More Minorities Graduating From College

Saturday was graduation day at Stephen F. Austin State University. More than 1,100 students received their diplomas from SFA. More than 870 candidates received their bachelor's degree, while close to 300 got their master's, and 8 have their doctoral degree.

Words of encouragement for their future came from the Consul General of Mexico, Carlos Garcia de Alba. That's a timely selection considering the Hispanic population is the fastest growing ethnicity in Texas. A Texas Higher Education report says if Texas does not close its education racial gap, the poverty rate among family households could increase by 3 %. Recent enrollment trends put Hispanics at 35 % of the state's goal to have 340,000 Hispanics enrolled in Texas colleges by 2015.

Hispanics are also among the fastest growing population at SFA. Charmayne Mann nervously waited her turn to walk across the graduation stage. She's the first generation to graduate from college in her Hispanic family. "It's been a long journey,but I'm proud that I've come this way. I think it's important for my family to see that I made it through."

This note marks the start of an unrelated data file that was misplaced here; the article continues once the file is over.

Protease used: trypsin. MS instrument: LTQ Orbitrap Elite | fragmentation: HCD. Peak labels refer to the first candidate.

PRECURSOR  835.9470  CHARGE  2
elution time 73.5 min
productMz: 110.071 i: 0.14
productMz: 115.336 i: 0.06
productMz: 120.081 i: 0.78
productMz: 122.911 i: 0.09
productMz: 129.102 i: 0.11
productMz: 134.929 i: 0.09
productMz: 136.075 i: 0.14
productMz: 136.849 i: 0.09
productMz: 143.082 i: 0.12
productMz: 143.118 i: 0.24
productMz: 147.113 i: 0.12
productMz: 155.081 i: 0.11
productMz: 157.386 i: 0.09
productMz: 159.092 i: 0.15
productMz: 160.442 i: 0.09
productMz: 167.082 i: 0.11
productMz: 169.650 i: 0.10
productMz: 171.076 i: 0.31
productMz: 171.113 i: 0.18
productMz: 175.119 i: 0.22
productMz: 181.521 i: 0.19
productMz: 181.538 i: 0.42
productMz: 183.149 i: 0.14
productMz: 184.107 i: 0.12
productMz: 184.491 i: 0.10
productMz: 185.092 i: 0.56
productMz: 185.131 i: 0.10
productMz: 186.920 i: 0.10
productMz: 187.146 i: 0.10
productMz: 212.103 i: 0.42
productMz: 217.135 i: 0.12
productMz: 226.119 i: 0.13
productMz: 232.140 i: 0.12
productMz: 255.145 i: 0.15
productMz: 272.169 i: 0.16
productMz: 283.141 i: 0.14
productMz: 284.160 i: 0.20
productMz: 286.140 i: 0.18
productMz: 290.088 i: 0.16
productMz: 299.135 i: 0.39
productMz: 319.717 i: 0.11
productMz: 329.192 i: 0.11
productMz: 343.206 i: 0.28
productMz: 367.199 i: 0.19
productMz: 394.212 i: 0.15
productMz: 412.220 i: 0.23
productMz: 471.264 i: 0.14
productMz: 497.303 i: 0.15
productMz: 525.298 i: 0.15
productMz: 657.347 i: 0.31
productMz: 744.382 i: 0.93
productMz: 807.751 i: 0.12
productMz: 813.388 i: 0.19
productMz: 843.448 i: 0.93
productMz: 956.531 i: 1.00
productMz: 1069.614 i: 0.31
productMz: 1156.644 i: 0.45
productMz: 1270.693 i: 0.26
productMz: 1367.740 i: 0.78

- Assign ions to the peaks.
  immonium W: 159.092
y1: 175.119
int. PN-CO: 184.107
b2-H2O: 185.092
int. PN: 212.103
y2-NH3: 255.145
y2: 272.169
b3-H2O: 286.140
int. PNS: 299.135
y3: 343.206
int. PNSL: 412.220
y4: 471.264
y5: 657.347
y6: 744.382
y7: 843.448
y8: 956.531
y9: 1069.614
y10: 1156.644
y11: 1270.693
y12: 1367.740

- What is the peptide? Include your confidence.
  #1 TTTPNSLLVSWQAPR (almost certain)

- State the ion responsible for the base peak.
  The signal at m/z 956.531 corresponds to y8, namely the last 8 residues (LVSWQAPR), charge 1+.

Mann is among a growing number of minorities at SFA graduating according to SFA President Dr. Tito Guerrero. "If you take the 5 year look at the situation our fastest growing student enrollment has been among African Americans. If you take it on a year to year basis the fastest growing has been among Hispanics."

Hispanic degree holders go against all odds according to the Consul Ggeneral of Mexico. Garcia de Alba says Mexican adults come to the USA for work and, because of the Mexican culture, often send their children the wrong message. "Most of them communicate the same message to their kids. In other words they say to their kids, 'Don't waste time, let's go to work, lets find a job.'"

But Mann got a much different message from her parents. She knows her chances of getting a good job increase with her degree in Interdisciplinary Studies. "I think that it is important to finish school and continue to go to college, become educated, get a good job and be able to support your family and make it through life."

But employment shouldn't be the only reason to seek a higher education. A university experience makes all graduates, no matter their race, well rounded citizens. And most of all, each one is likely to pass the desire for a higher education onto the next generation.